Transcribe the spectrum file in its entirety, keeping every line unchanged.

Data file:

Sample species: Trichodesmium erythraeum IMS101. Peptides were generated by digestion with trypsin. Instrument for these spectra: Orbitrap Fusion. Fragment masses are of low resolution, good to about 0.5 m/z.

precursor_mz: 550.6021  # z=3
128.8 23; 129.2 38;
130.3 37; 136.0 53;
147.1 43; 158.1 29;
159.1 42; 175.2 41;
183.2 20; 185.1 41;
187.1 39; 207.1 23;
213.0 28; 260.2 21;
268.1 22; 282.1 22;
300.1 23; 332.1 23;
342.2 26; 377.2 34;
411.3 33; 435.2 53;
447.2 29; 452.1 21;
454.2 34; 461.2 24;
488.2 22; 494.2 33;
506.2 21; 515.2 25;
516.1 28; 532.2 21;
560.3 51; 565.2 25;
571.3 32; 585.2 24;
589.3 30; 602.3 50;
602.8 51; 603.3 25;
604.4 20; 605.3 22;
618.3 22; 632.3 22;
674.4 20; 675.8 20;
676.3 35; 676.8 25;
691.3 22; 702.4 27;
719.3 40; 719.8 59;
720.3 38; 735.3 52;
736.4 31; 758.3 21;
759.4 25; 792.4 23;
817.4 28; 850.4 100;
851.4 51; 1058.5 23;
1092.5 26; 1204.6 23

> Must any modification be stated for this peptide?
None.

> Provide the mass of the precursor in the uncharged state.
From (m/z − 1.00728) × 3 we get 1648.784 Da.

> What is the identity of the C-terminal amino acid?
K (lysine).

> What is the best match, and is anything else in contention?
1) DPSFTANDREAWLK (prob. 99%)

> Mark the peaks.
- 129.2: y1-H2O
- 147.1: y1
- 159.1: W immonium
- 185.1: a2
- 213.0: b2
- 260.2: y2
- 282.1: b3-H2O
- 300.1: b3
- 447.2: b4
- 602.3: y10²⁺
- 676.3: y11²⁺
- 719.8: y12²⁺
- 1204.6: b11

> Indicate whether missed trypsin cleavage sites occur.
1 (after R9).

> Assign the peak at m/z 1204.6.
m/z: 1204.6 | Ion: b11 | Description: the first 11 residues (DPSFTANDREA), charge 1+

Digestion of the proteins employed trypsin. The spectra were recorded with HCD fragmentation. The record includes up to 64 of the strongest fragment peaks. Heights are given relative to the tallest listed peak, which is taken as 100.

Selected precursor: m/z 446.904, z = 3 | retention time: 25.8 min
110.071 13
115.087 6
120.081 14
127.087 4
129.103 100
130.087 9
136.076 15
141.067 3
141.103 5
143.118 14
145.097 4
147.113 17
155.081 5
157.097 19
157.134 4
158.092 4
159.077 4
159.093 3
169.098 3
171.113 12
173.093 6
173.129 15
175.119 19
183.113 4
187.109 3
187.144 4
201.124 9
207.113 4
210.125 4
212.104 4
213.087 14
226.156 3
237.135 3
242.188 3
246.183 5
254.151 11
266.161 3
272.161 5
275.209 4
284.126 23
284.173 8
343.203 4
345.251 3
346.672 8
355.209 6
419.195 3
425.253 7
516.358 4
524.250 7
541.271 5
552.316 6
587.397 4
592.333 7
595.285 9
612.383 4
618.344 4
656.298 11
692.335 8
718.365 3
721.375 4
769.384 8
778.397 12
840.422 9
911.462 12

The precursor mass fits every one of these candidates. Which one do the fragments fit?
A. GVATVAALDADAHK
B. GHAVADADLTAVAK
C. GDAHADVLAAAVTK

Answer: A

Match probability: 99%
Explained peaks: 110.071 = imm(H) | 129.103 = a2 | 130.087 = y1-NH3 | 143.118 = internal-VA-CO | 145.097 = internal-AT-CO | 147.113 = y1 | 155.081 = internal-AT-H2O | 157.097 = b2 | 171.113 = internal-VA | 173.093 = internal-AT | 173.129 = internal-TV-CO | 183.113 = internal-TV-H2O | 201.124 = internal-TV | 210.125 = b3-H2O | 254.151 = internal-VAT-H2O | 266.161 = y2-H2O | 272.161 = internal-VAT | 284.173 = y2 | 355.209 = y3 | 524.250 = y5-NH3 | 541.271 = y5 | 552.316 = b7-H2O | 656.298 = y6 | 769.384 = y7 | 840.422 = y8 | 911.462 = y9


Sample species: Trichodesmium erythraeum IMS101. Peptides were generated by digestion with trypsin. Instrument for these spectra: Orbitrap Fusion. Fragment masses are of low resolution, good to about 0.5 m/z.

precursor_mz: 550.6021  # z=3
128.8 23; 129.2 38;
130.3 37; 136.0 53;
147.1 43; 158.1 29;
159.1 42; 175.2 41;
183.2 20; 185.1 41;
187.1 39; 207.1 23;
213.0 28; 260.2 21;
268.1 22; 282.1 22;
300.1 23; 332.1 23;
342.2 26; 377.2 34;
411.3 33; 435.2 53;
447.2 29; 452.1 21;
454.2 34; 461.2 24;
488.2 22; 494.2 33;
506.2 21; 515.2 25;
516.1 28; 532.2 21;
560.3 51; 565.2 25;
571.3 32; 585.2 24;
589.3 30; 602.3 50;
602.8 51; 603.3 25;
604.4 20; 605.3 22;
618.3 22; 632.3 22;
674.4 20; 675.8 20;
676.3 35; 676.8 25;
691.3 22; 702.4 27;
719.3 40; 719.8 59;
720.3 38; 735.3 52;
736.4 31; 758.3 21;
759.4 25; 792.4 23;
817.4 28; 850.4 100;
851.4 51; 1058.5 23;
1092.5 26; 1204.6 23

> Must any modification be stated for this peptide?
None.

> Provide the mass of the precursor in the uncharged state.
From (m/z − 1.00728) × 3 we get 1648.784 Da.

> What is the identity of the C-terminal amino acid?
K (lysine).

> What is the best match, and is anything else in contention?
1) DPSFTANDREAWLK (prob. 99%)

> Mark the peaks.
- 129.2: y1-H2O
- 147.1: y1
- 159.1: W immonium
- 185.1: a2
- 213.0: b2
- 260.2: y2
- 282.1: b3-H2O
- 300.1: b3
- 447.2: b4
- 602.3: y10²⁺
- 676.3: y11²⁺
- 719.8: y12²⁺
- 1204.6: b11

> Indicate whether missed trypsin cleavage sites occur.
1 (after R9).

> Assign the peak at m/z 1204.6.
m/z: 1204.6 | Ion: b11 | Description: the first 11 residues (DPSFTANDREA), charge 1+

Digestion of the proteins employed trypsin. The spectra were recorded with HCD fragmentation. The record includes up to 64 of the strongest fragment peaks. Heights are given relative to the tallest listed peak, which is taken as 100.

Selected precursor: m/z 446.904, z = 3 | retention time: 25.8 min
110.071 13
115.087 6
120.081 14
127.087 4
129.103 100
130.087 9
136.076 15
141.067 3
141.103 5
143.118 14
145.097 4
147.113 17
155.081 5
157.097 19
157.134 4
158.092 4
159.077 4
159.093 3
169.098 3
171.113 12
173.093 6
173.129 15
175.119 19
183.113 4
187.109 3
187.144 4
201.124 9
207.113 4
210.125 4
212.104 4
213.087 14
226.156 3
237.135 3
242.188 3
246.183 5
254.151 11
266.161 3
272.161 5
275.209 4
284.126 23
284.173 8
343.203 4
345.251 3
346.672 8
355.209 6
419.195 3
425.253 7
516.358 4
524.250 7
541.271 5
552.316 6
587.397 4
592.333 7
595.285 9
612.383 4
618.344 4
656.298 11
692.335 8
718.365 3
721.375 4
769.384 8
778.397 12
840.422 9
911.462 12

The precursor mass fits every one of these candidates. Which one do the fragments fit?
A. GVATVAALDADAHK
B. GHAVADADLTAVAK
C. GDAHADVLAAAVTK

Answer: A

Match probability: 99%
Explained peaks: 110.071 = imm(H) | 129.103 = a2 | 130.087 = y1-NH3 | 143.118 = internal-VA-CO | 145.097 = internal-AT-CO | 147.113 = y1 | 155.081 = internal-AT-H2O | 157.097 = b2 | 171.113 = internal-VA | 173.093 = internal-AT | 173.129 = internal-TV-CO | 183.113 = internal-TV-H2O | 201.124 = internal-TV | 210.125 = b3-H2O | 254.151 = internal-VAT-H2O | 266.161 = y2-H2O | 272.161 = internal-VAT | 284.173 = y2 | 355.209 = y3 | 524.250 = y5-NH3 | 541.271 = y5 | 552.316 = b7-H2O | 656.298 = y6 | 769.384 = y7 | 840.422 = y8 | 911.462 = y9